Java Card Security: How Smart Cards and Java Mix
Section 1 -- Java Security Goes Both Ways
There are a large and growing number of Java systems running the gamut from Java gizmos such as Java rings, through smart cards with built-in Java interpreters (the subject of this chapter), to complete Java Development Kits and Integrated Development Environments (IDEs). Java is simultaneously making in-roads on many fronts. In distributed systems, Java-based servers and servlets are becoming as common as Java clients. As with any platform meant to interact in a networked world, there are security concerns with each flavor of Java. These concerns take on a new urgency when it comes to e-commerce. When electronic blips are money, the stakes change considerably. It may be an inconvenience to lose a Web server that amounts to fancy brochureware; it is something else entirely if the Web server and its associated backend perform all customer transactions. The security concerns raised by e-commerce are a large enough topic in their own right that there is no way we can do them justice here. Of course, because Java is commonly used at all levels in e-commerce systems, the risks we identify have serious e-commerce implications. This is especially true for Java cards. Counterintuitively, Java is both growing and shrinking at the same time. On one hand, the JDK, now up to Java 2, is doubling in size with each major release. Just to complicate matters, at the same time as the explosive growth of the code base is occurring, the security architecture is undergoing major reorganization. Chapter 2, "The Base Java Security Model: The Original Applet Sandbox," and Chapter 3, "Beyond the Sandbox: Signed Code and Java 2," detail the new model. On the other hand, embedded Java systems like Card Java 2.x strip Java functionality down to bare bones. The security model is not immune to this effect and has been deeply affected by Java's migration to smart cards. These two diverse directions both have important security implications. Java 2 involves fundamental changes to the Java security model as the Java sandbox metamorphoses itself into a trust-based system built on code signing. Card Java 2.x removes much of the sandbox, leaving smart card applets more room to misbehave. Section 2 -- What Is a Smart Card?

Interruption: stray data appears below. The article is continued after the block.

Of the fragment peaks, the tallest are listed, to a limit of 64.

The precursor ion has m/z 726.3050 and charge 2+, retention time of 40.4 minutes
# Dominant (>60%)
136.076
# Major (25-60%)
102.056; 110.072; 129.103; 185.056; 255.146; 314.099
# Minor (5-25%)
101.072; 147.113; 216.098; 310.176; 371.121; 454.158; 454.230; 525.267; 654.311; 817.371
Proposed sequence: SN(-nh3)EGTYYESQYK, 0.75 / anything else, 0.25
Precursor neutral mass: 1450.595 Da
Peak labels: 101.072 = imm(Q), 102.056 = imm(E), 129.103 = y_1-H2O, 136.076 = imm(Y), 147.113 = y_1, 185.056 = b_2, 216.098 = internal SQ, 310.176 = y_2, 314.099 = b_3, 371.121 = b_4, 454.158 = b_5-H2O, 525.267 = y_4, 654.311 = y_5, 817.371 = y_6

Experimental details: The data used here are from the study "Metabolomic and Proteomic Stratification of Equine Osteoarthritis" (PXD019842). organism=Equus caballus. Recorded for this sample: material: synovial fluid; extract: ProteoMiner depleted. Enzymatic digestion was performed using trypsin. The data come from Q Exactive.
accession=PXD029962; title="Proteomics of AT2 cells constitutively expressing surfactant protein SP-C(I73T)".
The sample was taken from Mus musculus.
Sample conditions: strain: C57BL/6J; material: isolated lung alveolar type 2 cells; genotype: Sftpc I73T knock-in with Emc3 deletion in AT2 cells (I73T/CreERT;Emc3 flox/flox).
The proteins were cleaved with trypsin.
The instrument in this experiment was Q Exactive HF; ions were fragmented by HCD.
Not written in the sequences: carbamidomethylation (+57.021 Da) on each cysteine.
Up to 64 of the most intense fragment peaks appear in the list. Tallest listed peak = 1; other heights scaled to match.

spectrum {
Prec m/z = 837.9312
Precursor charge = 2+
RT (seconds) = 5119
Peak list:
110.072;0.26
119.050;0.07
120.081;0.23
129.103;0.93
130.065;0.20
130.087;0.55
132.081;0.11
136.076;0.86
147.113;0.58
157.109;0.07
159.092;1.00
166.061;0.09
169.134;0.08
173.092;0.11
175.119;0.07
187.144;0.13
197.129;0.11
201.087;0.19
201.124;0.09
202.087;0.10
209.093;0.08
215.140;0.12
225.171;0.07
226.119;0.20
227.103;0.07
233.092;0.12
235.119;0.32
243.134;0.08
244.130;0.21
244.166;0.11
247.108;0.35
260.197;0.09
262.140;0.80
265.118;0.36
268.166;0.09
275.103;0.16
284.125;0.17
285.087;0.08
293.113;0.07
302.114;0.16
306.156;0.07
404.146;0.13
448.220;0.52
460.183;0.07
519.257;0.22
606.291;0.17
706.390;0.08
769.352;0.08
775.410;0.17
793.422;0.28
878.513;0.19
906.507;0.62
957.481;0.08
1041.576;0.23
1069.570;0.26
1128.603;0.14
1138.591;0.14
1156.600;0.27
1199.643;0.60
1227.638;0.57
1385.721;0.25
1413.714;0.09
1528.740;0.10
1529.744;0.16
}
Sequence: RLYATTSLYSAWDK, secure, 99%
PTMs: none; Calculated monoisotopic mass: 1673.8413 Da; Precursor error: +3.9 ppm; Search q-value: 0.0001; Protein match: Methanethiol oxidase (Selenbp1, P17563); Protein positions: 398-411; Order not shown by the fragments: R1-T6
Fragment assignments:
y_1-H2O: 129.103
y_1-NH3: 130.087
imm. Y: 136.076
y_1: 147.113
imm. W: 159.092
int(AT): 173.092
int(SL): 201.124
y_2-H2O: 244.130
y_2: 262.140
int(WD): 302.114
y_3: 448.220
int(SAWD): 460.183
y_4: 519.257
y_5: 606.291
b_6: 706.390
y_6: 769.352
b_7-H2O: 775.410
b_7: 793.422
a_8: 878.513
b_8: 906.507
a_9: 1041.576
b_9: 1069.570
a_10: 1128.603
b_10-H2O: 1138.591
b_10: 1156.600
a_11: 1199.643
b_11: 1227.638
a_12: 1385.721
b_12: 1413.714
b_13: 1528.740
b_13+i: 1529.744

A smart card looks just like a credit card, only with a chip embedded in its plastic. Imagine replacing the hologram on a standard credit card with a similarly thin chip and you get the idea. Most smart card chips are about the size of a dime (only thinner) and can be recognized by their distinctive gold terminals. Figure 8.1 shows a Visa smart card. Figure 8.1 Visa has been active in the development of the Java Card. Visa's Open Platform classes interact with Java Card to provide a secure framework for which to develop smart card applications. (This figure used by permission from Visa.)
| A smart card chip is actually a complete little computer with nonvolatile memory, storage, a card operating system (COS), and accompanying communication protocols. The most advanced smart cards on the market have the processing power once found in an IBM-XT (with less memory, of course). There are many different uses for smart cards. Smart cards can serve as: * Security cards that are able to identify the carrier using advanced authentication algorithms and can safely store secrets like private keys * Electronic wallet cards that use several different approaches to store value and provide a kind of electronic cash * Transaction cards that take over the role once played by the magnetic stripe commonly found on the back of credit cards * Processor cards that carry out proprietary calculations in a black box fashion * Memory cards that act as highly portable databases
* Cards with Virtual Machines that run Java applets
Unlike traditional computers, smart cards are not delivered with a built-in power supply, a keyboard, or a display...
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